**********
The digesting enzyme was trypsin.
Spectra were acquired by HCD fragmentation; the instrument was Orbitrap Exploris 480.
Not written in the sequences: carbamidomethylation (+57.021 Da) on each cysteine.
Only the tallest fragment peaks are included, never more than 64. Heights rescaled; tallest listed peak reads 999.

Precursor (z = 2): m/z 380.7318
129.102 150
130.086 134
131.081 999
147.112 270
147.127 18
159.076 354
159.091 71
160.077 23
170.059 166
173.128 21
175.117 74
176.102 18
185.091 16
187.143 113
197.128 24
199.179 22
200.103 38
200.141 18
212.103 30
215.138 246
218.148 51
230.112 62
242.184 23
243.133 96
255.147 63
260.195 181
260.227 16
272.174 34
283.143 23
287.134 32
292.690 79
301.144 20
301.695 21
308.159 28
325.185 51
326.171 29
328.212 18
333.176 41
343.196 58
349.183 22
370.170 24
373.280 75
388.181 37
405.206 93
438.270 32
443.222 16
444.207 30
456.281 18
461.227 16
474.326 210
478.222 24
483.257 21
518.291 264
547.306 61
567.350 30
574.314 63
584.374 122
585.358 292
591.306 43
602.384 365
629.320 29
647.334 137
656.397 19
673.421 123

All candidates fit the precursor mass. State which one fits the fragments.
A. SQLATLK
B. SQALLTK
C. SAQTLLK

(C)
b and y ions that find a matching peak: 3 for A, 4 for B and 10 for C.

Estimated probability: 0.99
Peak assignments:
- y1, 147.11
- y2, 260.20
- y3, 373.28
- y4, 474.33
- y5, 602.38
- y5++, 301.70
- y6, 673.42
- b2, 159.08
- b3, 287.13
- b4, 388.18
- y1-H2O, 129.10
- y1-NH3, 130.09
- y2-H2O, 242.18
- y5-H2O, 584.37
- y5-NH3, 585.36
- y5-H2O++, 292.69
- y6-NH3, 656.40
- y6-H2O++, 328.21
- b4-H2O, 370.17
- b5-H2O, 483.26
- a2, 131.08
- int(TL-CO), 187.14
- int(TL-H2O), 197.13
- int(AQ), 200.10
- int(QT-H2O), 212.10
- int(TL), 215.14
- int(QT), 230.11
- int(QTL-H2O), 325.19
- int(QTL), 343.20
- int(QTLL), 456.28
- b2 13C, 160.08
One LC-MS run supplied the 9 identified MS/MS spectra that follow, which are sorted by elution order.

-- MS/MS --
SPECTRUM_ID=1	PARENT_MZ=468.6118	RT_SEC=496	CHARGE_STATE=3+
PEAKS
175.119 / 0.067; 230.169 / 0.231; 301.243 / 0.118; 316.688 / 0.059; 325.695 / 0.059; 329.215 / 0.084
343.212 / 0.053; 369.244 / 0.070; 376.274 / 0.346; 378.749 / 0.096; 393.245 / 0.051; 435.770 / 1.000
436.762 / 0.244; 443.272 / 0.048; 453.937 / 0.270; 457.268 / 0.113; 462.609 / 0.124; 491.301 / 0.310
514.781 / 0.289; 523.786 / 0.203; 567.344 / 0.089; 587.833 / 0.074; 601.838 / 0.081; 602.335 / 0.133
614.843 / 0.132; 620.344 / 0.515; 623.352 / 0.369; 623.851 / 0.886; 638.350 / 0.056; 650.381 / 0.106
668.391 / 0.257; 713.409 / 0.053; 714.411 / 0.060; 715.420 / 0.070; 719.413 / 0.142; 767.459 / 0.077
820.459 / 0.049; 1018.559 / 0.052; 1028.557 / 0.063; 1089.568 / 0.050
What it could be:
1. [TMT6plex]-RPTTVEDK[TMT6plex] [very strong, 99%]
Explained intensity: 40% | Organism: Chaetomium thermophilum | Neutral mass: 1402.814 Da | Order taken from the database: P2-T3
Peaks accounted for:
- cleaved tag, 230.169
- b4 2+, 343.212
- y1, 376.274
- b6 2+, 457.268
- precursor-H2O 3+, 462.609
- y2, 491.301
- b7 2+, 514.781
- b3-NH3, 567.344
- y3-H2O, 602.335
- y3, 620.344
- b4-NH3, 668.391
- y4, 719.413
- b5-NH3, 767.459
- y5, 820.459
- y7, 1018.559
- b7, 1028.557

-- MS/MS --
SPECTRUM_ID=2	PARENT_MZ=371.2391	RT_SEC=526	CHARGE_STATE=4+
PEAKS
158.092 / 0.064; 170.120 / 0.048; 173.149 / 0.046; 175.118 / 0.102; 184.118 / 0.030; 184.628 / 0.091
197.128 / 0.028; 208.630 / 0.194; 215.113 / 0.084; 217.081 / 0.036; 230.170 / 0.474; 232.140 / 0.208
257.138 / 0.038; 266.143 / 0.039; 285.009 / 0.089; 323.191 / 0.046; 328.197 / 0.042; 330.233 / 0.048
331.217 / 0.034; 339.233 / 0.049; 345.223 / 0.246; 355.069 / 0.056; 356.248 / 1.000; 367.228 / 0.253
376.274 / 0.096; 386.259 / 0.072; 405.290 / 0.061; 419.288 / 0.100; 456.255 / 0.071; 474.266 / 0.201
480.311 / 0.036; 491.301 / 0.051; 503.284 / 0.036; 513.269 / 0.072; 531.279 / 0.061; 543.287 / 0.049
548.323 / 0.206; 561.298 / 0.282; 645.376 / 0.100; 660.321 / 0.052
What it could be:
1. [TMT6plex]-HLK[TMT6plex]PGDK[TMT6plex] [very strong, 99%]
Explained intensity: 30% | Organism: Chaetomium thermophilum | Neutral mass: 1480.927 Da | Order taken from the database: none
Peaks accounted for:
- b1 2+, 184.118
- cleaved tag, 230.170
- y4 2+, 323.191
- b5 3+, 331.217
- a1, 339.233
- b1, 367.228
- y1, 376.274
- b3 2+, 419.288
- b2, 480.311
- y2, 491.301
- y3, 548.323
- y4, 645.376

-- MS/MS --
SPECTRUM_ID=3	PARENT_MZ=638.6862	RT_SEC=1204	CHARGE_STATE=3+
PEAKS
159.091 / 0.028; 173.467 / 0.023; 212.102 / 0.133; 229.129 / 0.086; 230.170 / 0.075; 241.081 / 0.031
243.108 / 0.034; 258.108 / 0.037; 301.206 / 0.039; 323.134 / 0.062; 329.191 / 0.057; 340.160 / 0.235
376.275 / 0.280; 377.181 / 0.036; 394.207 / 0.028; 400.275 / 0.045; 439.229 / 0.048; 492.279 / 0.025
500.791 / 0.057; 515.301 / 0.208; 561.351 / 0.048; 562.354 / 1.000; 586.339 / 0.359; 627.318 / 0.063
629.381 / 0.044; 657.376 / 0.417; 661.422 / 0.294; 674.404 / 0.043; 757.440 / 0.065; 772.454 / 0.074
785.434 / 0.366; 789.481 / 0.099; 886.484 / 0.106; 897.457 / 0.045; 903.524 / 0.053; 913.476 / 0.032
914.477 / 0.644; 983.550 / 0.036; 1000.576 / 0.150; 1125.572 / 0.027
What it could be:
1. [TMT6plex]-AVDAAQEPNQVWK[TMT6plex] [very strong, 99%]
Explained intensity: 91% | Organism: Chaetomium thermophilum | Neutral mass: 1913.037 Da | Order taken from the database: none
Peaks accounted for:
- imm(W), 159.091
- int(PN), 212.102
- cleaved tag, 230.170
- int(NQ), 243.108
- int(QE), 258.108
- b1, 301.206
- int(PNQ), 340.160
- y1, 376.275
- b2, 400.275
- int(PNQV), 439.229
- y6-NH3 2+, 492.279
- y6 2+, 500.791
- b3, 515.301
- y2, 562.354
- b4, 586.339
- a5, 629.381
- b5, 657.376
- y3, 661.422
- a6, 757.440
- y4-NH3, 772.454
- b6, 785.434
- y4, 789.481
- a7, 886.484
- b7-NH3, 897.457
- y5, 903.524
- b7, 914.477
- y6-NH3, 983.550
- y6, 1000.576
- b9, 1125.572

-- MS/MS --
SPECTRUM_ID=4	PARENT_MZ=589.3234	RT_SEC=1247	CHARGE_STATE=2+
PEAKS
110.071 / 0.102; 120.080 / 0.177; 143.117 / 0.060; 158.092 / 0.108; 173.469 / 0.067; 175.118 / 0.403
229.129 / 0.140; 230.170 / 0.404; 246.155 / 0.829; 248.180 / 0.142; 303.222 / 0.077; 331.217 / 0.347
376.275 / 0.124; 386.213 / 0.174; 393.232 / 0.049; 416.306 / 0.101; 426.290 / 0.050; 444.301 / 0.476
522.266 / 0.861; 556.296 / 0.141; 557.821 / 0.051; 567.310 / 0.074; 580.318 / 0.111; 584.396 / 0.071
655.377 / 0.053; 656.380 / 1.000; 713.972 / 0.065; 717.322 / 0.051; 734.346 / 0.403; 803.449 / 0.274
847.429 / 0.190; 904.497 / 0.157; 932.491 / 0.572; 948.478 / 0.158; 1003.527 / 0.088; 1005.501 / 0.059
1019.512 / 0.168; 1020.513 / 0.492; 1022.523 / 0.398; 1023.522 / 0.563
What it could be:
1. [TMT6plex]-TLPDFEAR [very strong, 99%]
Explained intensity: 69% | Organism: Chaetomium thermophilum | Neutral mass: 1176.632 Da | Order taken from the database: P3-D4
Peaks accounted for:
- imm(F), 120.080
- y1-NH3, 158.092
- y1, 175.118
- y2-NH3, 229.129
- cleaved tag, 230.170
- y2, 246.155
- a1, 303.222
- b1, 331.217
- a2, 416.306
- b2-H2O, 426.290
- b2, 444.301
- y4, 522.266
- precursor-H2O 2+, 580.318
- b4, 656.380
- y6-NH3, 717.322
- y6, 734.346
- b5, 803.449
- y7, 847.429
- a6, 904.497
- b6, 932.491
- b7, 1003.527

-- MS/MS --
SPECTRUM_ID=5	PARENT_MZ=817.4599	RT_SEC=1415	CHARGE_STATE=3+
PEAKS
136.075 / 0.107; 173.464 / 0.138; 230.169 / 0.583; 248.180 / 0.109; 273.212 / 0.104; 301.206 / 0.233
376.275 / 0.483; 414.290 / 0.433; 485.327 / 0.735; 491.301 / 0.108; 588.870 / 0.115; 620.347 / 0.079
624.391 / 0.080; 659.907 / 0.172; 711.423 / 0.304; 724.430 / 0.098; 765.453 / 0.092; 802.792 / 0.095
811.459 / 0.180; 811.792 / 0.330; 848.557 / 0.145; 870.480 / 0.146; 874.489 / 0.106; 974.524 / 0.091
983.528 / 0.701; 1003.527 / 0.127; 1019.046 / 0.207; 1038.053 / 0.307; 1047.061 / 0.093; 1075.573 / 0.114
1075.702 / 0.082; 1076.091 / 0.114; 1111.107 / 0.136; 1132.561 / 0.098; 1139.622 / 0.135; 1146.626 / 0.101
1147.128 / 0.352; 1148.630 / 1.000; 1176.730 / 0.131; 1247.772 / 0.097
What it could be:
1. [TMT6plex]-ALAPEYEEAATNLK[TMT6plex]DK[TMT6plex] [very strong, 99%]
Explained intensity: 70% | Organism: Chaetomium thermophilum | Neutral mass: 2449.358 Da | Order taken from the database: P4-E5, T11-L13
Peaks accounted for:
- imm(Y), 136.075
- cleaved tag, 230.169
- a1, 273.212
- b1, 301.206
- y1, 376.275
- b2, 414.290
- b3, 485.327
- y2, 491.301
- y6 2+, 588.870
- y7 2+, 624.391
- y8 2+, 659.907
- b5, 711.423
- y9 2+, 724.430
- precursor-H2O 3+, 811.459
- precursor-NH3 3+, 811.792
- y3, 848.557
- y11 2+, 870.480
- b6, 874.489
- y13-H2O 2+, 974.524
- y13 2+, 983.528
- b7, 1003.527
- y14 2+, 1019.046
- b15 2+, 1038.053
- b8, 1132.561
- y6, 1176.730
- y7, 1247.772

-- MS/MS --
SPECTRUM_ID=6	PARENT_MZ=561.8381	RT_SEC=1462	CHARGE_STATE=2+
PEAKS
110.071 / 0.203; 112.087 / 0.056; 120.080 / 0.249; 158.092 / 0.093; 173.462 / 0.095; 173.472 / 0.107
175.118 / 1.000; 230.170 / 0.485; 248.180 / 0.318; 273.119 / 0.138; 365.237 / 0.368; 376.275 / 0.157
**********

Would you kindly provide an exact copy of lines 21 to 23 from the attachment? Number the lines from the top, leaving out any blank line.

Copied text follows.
199.179 22
200.103 38
200.141 18